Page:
Staying Connected IRL When Your Work is URL
Working in a digital world can be lonely. When so much of your daily work is virtual, it’s easy to miss out on the connection that comes with face-to-face collaboration.
I’ve been working from my home office - first as an ecommerce business owner, now as a freelance writer - for about eight years, and I have to say: It can be a special kind of isolating. Most of the time, I don’t ever see my client’s faces or know what their voices sound like, since we usually communicate over email.
And most days, that’s fine. Working from home has its perks. But the longer I work like this, the more I realize: Sometimes, having people around is nice.
It’s nice to have someone to chat with, to bounce ideas off of, to vent to on a bad day, and to celebrate with on a good day.
Plus, social skills are truly a skill. If you don’t practice ‘em, they get rusty. When you don’t experience real, human interactions on a regular basis, you might find that it gets harder to make small talk. It can create some very awkward conversations, trust me. Been there.
There’s good news, though: Overcoming the loneliness and isolation that accompanies owning an online business is possible. Even while living in a rural area and working online, here’s how I’ve learned to stay connected.
Treat Social Media Like Your Office Watercooler
For me, social media is basically my office watercooler. It’s easier than ever for you to stay connected to a network of people during the day, even if you’re working alone or from a home office.
I use Twitter the most. I’ll work in short sprints of 20-30 minutes, and during my breaks, I pop over to Twitter to share what I’m working on or to chat with other people. If Twitter isn’t your thing, you could do something similar on any other social platform, even a forum or message board.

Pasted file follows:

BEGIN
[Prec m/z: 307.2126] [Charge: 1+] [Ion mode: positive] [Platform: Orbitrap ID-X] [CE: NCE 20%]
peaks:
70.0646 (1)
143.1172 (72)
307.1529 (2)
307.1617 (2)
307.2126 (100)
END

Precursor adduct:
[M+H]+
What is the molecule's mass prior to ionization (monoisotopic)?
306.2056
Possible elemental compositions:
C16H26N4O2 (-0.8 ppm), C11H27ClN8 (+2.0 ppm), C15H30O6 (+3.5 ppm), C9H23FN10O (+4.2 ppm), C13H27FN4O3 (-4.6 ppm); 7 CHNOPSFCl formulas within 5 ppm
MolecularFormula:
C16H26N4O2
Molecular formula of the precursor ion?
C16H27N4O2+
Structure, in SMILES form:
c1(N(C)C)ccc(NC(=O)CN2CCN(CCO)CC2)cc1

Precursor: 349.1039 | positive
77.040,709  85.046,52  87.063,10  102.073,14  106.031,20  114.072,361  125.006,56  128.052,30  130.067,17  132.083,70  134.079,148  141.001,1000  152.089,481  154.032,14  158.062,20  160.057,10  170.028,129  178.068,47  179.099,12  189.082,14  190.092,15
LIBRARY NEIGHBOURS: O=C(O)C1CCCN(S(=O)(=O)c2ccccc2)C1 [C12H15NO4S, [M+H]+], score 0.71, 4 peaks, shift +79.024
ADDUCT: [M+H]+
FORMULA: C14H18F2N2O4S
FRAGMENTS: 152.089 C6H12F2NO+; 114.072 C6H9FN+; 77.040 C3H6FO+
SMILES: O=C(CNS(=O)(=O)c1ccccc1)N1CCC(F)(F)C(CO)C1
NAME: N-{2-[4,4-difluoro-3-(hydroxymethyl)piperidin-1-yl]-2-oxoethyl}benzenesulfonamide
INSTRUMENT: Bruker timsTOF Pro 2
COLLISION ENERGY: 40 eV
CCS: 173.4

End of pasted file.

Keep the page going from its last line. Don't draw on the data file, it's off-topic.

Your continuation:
No matter where you choose to chat, there’s a secret to making this a useful way to spend your time: you have to participate.
So many people have accounts on different social platforms, but they just lurk in the shadows and rarely chime in. They overthink posting or commenting, so they end up consuming a lot of content, but never adding to the conversation.
Don’t be the lurker. Participate, connect with people you want to talk to there, and be open to sharing. In my experience, it’s a pretty simple and easy way to make new friends and let people get an inside look at your daily life as an online business owner, too.
Have Virtual Coffee Dates
Virtual coffee dates are one of my favorite ways to stay connected without ever leaving my home office. By scheduling 30-45 minute Skype chats with people I want to get to know better, I get to regularly interact with people I’ve met online and they get to know me, too.
There’s no real agenda for these calls - it’s literally just like meeting for coffee. We talk about what we’re working on right now, what’s going well, what sucks, and any other specific questions we might have for each other. If I find someone that this works well with, we’ll sometimes make it a standing date each week for more regular check-ins.
I try to be deliberate about scheduling 1-3 of these calls each month - if I don’t, I’ll fill that time with some other activity. I have to make being more sociable a priority and schedule it on my calendar, even though that seems bizarre.
If you’ve never done a virtual coffee date before, here are few things to keep in mind when you’re preparing for your first call:
- Be a good listener and be open to sharing
- Have a few questions prepared so there’s no awkward lag in conversation
- Make sure your internet connection is reliable so the call goes smoothly
- Have pen and paper handy to jot down any good recommendations or tips